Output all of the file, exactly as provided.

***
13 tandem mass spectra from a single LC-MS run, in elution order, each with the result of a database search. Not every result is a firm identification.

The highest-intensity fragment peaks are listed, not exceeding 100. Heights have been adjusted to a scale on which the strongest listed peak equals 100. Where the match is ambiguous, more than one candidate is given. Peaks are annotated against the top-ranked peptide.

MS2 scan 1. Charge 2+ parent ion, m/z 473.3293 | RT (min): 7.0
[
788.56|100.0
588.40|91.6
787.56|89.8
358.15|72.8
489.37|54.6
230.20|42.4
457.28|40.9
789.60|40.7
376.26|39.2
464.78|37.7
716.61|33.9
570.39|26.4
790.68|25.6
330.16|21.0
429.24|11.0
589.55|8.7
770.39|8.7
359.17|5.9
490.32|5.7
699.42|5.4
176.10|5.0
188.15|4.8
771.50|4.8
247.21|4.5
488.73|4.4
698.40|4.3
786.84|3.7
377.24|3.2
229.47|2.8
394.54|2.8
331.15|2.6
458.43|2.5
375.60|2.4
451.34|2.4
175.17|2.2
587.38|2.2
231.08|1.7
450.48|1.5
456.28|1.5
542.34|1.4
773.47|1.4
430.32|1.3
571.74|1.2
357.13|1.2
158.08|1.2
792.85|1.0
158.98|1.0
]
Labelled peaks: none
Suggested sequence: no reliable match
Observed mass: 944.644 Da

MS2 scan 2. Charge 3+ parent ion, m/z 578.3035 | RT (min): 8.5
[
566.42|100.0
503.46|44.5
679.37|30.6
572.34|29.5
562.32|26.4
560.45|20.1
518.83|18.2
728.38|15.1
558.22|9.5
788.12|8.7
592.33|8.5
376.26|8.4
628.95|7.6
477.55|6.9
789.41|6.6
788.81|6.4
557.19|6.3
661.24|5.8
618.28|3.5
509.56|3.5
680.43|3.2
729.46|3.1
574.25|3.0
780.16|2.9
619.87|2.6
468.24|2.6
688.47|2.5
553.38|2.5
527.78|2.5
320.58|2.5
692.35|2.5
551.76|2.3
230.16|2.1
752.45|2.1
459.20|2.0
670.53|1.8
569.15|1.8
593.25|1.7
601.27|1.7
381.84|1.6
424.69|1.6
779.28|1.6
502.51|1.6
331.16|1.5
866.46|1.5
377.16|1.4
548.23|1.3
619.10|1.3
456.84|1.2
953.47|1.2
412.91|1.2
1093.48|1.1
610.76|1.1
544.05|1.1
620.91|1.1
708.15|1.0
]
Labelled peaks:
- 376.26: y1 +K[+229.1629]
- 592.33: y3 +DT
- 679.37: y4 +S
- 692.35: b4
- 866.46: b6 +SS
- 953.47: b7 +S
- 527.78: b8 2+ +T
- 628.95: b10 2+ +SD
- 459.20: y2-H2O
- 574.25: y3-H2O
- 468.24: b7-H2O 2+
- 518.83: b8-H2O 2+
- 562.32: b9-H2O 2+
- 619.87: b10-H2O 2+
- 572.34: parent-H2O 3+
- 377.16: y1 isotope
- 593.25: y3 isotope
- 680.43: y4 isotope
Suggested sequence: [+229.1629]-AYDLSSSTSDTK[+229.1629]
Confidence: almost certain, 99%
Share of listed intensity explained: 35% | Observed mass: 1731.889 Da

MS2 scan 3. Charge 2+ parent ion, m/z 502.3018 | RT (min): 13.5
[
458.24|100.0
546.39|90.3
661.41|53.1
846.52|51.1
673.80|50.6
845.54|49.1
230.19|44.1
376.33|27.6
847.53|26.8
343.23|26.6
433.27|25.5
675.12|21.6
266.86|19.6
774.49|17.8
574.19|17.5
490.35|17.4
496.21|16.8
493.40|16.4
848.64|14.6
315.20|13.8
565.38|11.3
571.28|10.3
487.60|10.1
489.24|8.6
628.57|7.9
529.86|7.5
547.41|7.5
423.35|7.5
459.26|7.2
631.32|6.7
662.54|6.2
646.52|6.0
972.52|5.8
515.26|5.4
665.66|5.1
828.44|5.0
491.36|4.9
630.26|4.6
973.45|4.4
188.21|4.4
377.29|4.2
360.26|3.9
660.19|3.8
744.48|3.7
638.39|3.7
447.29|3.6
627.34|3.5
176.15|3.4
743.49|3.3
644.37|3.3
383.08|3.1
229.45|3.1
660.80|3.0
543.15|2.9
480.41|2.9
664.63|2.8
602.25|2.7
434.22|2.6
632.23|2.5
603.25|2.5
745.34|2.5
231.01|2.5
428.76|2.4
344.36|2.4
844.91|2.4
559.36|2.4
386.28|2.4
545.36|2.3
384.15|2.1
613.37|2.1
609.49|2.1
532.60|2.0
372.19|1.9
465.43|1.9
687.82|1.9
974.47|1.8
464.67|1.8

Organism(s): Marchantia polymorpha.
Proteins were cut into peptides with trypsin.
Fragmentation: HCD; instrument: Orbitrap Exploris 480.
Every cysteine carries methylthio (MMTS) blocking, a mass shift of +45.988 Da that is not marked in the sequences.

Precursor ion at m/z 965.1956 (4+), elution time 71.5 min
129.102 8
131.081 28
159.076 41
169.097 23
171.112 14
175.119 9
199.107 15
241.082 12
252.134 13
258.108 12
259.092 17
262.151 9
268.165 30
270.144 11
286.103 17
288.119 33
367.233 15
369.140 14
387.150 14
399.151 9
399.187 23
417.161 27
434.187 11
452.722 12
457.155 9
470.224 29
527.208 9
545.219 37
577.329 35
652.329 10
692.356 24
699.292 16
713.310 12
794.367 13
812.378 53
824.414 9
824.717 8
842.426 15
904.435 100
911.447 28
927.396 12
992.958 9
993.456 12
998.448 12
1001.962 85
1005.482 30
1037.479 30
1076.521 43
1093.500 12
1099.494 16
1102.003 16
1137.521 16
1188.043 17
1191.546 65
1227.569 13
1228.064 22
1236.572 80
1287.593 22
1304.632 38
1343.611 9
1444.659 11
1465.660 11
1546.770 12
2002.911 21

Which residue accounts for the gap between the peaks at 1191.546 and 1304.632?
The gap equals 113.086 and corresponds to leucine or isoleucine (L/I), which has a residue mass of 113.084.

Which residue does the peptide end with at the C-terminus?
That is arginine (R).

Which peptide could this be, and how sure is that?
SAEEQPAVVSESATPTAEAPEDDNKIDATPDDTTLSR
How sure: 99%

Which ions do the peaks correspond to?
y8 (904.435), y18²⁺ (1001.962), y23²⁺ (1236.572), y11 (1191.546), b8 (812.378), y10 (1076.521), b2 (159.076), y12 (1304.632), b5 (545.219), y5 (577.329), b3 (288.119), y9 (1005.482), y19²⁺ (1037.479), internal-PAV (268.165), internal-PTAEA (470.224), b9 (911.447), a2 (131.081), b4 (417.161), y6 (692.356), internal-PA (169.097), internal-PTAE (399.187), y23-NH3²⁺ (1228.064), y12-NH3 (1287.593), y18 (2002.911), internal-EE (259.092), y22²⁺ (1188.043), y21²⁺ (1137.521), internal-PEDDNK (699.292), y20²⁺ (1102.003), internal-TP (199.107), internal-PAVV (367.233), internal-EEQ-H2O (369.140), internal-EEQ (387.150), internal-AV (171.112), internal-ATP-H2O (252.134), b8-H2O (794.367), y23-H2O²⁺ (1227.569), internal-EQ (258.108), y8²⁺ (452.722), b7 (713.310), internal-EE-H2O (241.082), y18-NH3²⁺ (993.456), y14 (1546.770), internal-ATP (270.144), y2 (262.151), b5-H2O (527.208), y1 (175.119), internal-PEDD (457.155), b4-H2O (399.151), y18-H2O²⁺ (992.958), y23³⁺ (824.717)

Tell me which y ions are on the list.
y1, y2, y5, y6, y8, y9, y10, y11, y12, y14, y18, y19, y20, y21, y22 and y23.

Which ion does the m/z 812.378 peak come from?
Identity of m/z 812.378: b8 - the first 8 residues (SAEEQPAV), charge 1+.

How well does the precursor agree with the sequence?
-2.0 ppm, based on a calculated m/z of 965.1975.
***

13 tandem mass spectra from a single LC-MS run, in elution order, each with the result of a database search. Not every result is a firm identification.

The highest-intensity fragment peaks are listed, not exceeding 100. Heights have been adjusted to a scale on which the strongest listed peak equals 100. Where the match is ambiguous, more than one candidate is given. Peaks are annotated against the top-ranked peptide.

MS2 scan 1. Charge 2+ parent ion, m/z 473.3293 | RT (min): 7.0
[
788.56|100.0
588.40|91.6
787.56|89.8
358.15|72.8
489.37|54.6
230.20|42.4
457.28|40.9
789.60|40.7
376.26|39.2
464.78|37.7
716.61|33.9
570.39|26.4
790.68|25.6
330.16|21.0
429.24|11.0
589.55|8.7
770.39|8.7
359.17|5.9
490.32|5.7
699.42|5.4
176.10|5.0
188.15|4.8
771.50|4.8
247.21|4.5
488.73|4.4
698.40|4.3
786.84|3.7
377.24|3.2
229.47|2.8
394.54|2.8
331.15|2.6
458.43|2.5
375.60|2.4
451.34|2.4
175.17|2.2
587.38|2.2
231.08|1.7
450.48|1.5
456.28|1.5
542.34|1.4
773.47|1.4
430.32|1.3
571.74|1.2
357.13|1.2
158.08|1.2
792.85|1.0
158.98|1.0
]
Labelled peaks: none
Suggested sequence: no reliable match
Observed mass: 944.644 Da

MS2 scan 2. Charge 3+ parent ion, m/z 578.3035 | RT (min): 8.5
[
566.42|100.0
503.46|44.5
679.37|30.6
572.34|29.5
562.32|26.4
560.45|20.1
518.83|18.2
728.38|15.1
558.22|9.5
788.12|8.7
592.33|8.5
376.26|8.4
628.95|7.6
477.55|6.9
789.41|6.6
788.81|6.4
557.19|6.3
661.24|5.8
618.28|3.5
509.56|3.5
680.43|3.2
729.46|3.1
574.25|3.0
780.16|2.9
619.87|2.6
468.24|2.6
688.47|2.5
553.38|2.5
527.78|2.5
320.58|2.5
692.35|2.5
551.76|2.3
230.16|2.1
752.45|2.1
459.20|2.0
670.53|1.8
569.15|1.8
593.25|1.7
601.27|1.7
381.84|1.6
424.69|1.6
779.28|1.6
502.51|1.6
331.16|1.5
866.46|1.5
377.16|1.4
548.23|1.3
619.10|1.3
456.84|1.2
953.47|1.2
412.91|1.2
1093.48|1.1
610.76|1.1
544.05|1.1
620.91|1.1
708.15|1.0
]
Labelled peaks:
- 376.26: y1 +K[+229.1629]
- 592.33: y3 +DT
- 679.37: y4 +S
- 692.35: b4
- 866.46: b6 +SS
- 953.47: b7 +S
- 527.78: b8 2+ +T
- 628.95: b10 2+ +SD
- 459.20: y2-H2O
- 574.25: y3-H2O
- 468.24: b7-H2O 2+
- 518.83: b8-H2O 2+
- 562.32: b9-H2O 2+
- 619.87: b10-H2O 2+
- 572.34: parent-H2O 3+
- 377.16: y1 isotope
- 593.25: y3 isotope
- 680.43: y4 isotope
Suggested sequence: [+229.1629]-AYDLSSSTSDTK[+229.1629]
Confidence: almost certain, 99%
Share of listed intensity explained: 35% | Observed mass: 1731.889 Da

MS2 scan 3. Charge 2+ parent ion, m/z 502.3018 | RT (min): 13.5
[
458.24|100.0
546.39|90.3
661.41|53.1
846.52|51.1
673.80|50.6
845.54|49.1
230.19|44.1
376.33|27.6
847.53|26.8
343.23|26.6
433.27|25.5
675.12|21.6
266.86|19.6
774.49|17.8
574.19|17.5
490.35|17.4
496.21|16.8
493.40|16.4
848.64|14.6
315.20|13.8
565.38|11.3
571.28|10.3
487.60|10.1
489.24|8.6
628.57|7.9
529.86|7.5
547.41|7.5
423.35|7.5
459.26|7.2
631.32|6.7
662.54|6.2
646.52|6.0
972.52|5.8
515.26|5.4
665.66|5.1
828.44|5.0
491.36|4.9
630.26|4.6
973.45|4.4
188.21|4.4
377.29|4.2
360.26|3.9
660.19|3.8
744.48|3.7
638.39|3.7
447.29|3.6
627.34|3.5
176.15|3.4
743.49|3.3
644.37|3.3
383.08|3.1
229.45|3.1
660.80|3.0
543.15|2.9
480.41|2.9
664.63|2.8
602.25|2.7
434.22|2.6
632.23|2.5
603.25|2.5
745.34|2.5
231.01|2.5
428.76|2.4
344.36|2.4
844.91|2.4
559.36|2.4
386.28|2.4
545.36|2.3
384.15|2.1
613.37|2.1
609.49|2.1
532.60|2.0
372.19|1.9
465.43|1.9
687.82|1.9
974.47|1.8
464.67|1.8

Organism(s): Marchantia polymorpha.
Proteins were cut into peptides with trypsin.
Fragmentation: HCD; instrument: Orbitrap Exploris 480.
Every cysteine carries methylthio (MMTS) blocking, a mass shift of +45.988 Da that is not marked in the sequences.

Precursor ion at m/z 965.1956 (4+), elution time 71.5 min
129.102 8
131.081 28
159.076 41
169.097 23
171.112 14
175.119 9
199.107 15
241.082 12
252.134 13
258.108 12
259.092 17
262.151 9
268.165 30
270.144 11
286.103 17
288.119 33
367.233 15
369.140 14
387.150 14
399.151 9
399.187 23
417.161 27
434.187 11
452.722 12
457.155 9
470.224 29
527.208 9
545.219 37
577.329 35
652.329 10
692.356 24
699.292 16
713.310 12
794.367 13
812.378 53
824.414 9
824.717 8
842.426 15
904.435 100
911.447 28
927.396 12
992.958 9
993.456 12
998.448 12
1001.962 85
1005.482 30
1037.479 30
1076.521 43
1093.500 12
1099.494 16
1102.003 16
1137.521 16
1188.043 17
1191.546 65
1227.569 13
1228.064 22
1236.572 80
1287.593 22
1304.632 38
1343.611 9
1444.659 11
1465.660 11
1546.770 12
2002.911 21

Which residue accounts for the gap between the peaks at 1191.546 and 1304.632?
The gap equals 113.086 and corresponds to leucine or isoleucine (L/I), which has a residue mass of 113.084.

Which residue does the peptide end with at the C-terminus?
That is arginine (R).

Which peptide could this be, and how sure is that?
SAEEQPAVVSESATPTAEAPEDDNKIDATPDDTTLSR
How sure: 99%

Which ions do the peaks correspond to?
y8 (904.435), y18²⁺ (1001.962), y23²⁺ (1236.572), y11 (1191.546), b8 (812.378), y10 (1076.521), b2 (159.076), y12 (1304.632), b5 (545.219), y5 (577.329), b3 (288.119), y9 (1005.482), y19²⁺ (1037.479), internal-PAV (268.165), internal-PTAEA (470.224), b9 (911.447), a2 (131.081), b4 (417.161), y6 (692.356), internal-PA (169.097), internal-PTAE (399.187), y23-NH3²⁺ (1228.064), y12-NH3 (1287.593), y18 (2002.911), internal-EE (259.092), y22²⁺ (1188.043), y21²⁺ (1137.521), internal-PEDDNK (699.292), y20²⁺ (1102.003), internal-TP (199.107), internal-PAVV (367.233), internal-EEQ-H2O (369.140), internal-EEQ (387.150), internal-AV (171.112), internal-ATP-H2O (252.134), b8-H2O (794.367), y23-H2O²⁺ (1227.569), internal-EQ (258.108), y8²⁺ (452.722), b7 (713.310), internal-EE-H2O (241.082), y18-NH3²⁺ (993.456), y14 (1546.770), internal-ATP (270.144), y2 (262.151), b5-H2O (527.208), y1 (175.119), internal-PEDD (457.155), b4-H2O (399.151), y18-H2O²⁺ (992.958), y23³⁺ (824.717)

Tell me which y ions are on the list.
y1, y2, y5, y6, y8, y9, y10, y11, y12, y14, y18, y19, y20, y21, y22 and y23.

Which ion does the m/z 812.378 peak come from?
Identity of m/z 812.378: b8 - the first 8 residues (SAEEQPAV), charge 1+.

How well does the precursor agree with the sequence?
-2.0 ppm, based on a calculated m/z of 965.1975.